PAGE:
House Minority Leader Nancy Pelosi and Senate Minority Leader Chuck Schumer at a Capitol Hill news conference in March 2018. (Aaron P. Bernstein/Reuters)
We can’t have both at the same time.
The squalid events of the last week have subtly but unequivocally demonstrated the multifaceted breakdown of American politics.
President Donald Trump and House speaker Nancy Pelosi traded snide jabs at each other — she canceling the State of the Union Address, he canceling her trip overseas — rather than come together to restart the government. The largely symbolic battle between the two sides has now grown so vindictive that it has shuttered 20 percent of the government and furloughed 800,000 federal workers. And neither side seems to care, except insofar as they can gain leverage over the opposition.
Meanwhile, the mainstream media — the self-proclaimed protectors of democracy— embarrassed themselves by obsessing over a report from BuzzFeed that claimed Robert Mueller has evidence that the president instructed Michael Cohen to lie to Congress. Huge, if true, the (self-)esteemed members of the D.C. journalism claque dutifully noted, before spending the rest of the segment ignoring the “if” altogether. The problem, of course, is that it isn’t true. Indeed, so wide of the mark was the BuzzFeed story that Mueller’s office publicly disputed the report, an unprecedented move. News outlets are prone to errors, of course, but it is interesting that the errors all seem to go in the same direction: against Trump.
Next, the Right to Life March produced a bit of drama, as Catholic-school students from Kentucky seemed to get into a nonphysical conflict with a Native American activist at the National Mall. In a normal era, an otherwise unknown teenager would not make national news for being a teenager. But this is not a normal era. The outrage mob, including many Trump critics on the right, gathered in full force on social media, and they drove news coverage into the weekend, denouncing the teen, even calling for his expulsion from school and, in the case of Reza Aslan, tweeting that his face looked “punchable.”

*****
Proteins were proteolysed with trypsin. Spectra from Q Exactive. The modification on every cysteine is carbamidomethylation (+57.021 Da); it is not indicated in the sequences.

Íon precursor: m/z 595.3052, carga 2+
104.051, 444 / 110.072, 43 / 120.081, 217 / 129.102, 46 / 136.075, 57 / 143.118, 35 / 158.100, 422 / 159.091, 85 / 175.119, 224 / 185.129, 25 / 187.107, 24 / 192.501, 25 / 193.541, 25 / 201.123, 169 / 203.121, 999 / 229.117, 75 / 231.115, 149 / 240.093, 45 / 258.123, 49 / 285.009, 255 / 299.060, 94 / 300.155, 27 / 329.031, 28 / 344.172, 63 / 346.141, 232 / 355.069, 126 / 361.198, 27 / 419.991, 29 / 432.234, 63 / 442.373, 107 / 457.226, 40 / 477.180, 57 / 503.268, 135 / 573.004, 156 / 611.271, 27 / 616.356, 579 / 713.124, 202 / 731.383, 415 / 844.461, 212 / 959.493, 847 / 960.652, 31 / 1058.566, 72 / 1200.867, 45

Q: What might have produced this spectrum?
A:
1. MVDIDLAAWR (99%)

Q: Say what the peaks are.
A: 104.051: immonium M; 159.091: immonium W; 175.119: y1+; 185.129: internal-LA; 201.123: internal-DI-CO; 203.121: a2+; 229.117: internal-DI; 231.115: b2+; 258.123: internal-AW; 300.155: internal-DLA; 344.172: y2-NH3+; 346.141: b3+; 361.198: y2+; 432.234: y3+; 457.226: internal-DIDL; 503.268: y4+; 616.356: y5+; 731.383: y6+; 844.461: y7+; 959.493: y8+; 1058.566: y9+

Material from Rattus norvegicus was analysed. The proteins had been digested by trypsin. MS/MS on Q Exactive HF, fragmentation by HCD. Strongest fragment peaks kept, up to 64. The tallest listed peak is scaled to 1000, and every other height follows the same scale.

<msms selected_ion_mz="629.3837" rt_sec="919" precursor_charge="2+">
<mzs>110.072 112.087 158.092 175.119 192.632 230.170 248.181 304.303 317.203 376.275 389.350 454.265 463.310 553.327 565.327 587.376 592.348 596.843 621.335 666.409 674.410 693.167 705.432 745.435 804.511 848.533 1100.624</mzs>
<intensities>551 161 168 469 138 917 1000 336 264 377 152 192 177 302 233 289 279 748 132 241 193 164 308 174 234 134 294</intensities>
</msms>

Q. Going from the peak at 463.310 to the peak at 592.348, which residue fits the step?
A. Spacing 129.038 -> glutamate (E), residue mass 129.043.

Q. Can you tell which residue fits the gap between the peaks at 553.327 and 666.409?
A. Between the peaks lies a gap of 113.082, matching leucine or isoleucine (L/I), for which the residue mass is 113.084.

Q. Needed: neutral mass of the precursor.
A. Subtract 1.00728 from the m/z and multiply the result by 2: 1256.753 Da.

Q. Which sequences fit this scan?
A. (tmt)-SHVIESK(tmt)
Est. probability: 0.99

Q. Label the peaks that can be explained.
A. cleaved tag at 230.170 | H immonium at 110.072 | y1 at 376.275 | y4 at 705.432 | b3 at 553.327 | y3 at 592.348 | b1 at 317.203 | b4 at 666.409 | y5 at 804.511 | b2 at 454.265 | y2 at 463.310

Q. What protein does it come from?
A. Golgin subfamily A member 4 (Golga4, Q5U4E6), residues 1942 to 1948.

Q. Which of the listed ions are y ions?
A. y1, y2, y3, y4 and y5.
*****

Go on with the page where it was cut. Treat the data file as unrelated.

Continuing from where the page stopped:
The only problem was that a nearly two-hour video of the event shows the adult man as the instigator, deliberately approaching the Kentucky students and banging a drum near the boy’s face. The teenager does not retreat or make any gesture but stands silently facing the Native American and his companions. From this footage, it’s clear that the initial story was at best incomplete.
The legal reasoning behind the Justice Department’s unusual reversal this week of an opinion that paved the way for online gambling hewed closely to arguments made by lobbyists for casino magnate and top Republican donor Sheldon Adelson.
In April 2017, one of the lobbyists sent a memo to top officials in the Justice Department, arguing that a 2011 opinion that benefited online gambling was wrong.
Officials in the department’s Criminal Division, in turn, forwarded it to the Office of Legal Counsel, which had issued the opinion, and asked attorneys there to re-examine their stance that a law on the books for decades didn’t prohibit online gambling, according to documents and interviews with people familiar with the matter. . . .
Earlier this week, the Justice Department said neither Mr. Adelson nor any outside parties were consulted on its recent decision. But department officials said that they were in possession of the legal analysis from Mr. Adelson’s team after being asked about it by The Wall Street Journal.
So, there we go, America. While we have been distracted by vituperous political feuding, bogus stories, and Twitter outrage mobs, special interests are continuing to bend public policy to their interests. And we hardly even noticed.
We can treat politics like a blood sport and cheer on our favorite politicians the way the Romans did their preferred gladiators. We can pray for the ruin and damnation of our opponents, and the triumph and glorification of our heroes. We can doxx random high-school students from Kentucky.
Or we can do the hard work of making sure our government works for the good of the whole people, rather than a wealthy and well-connected few.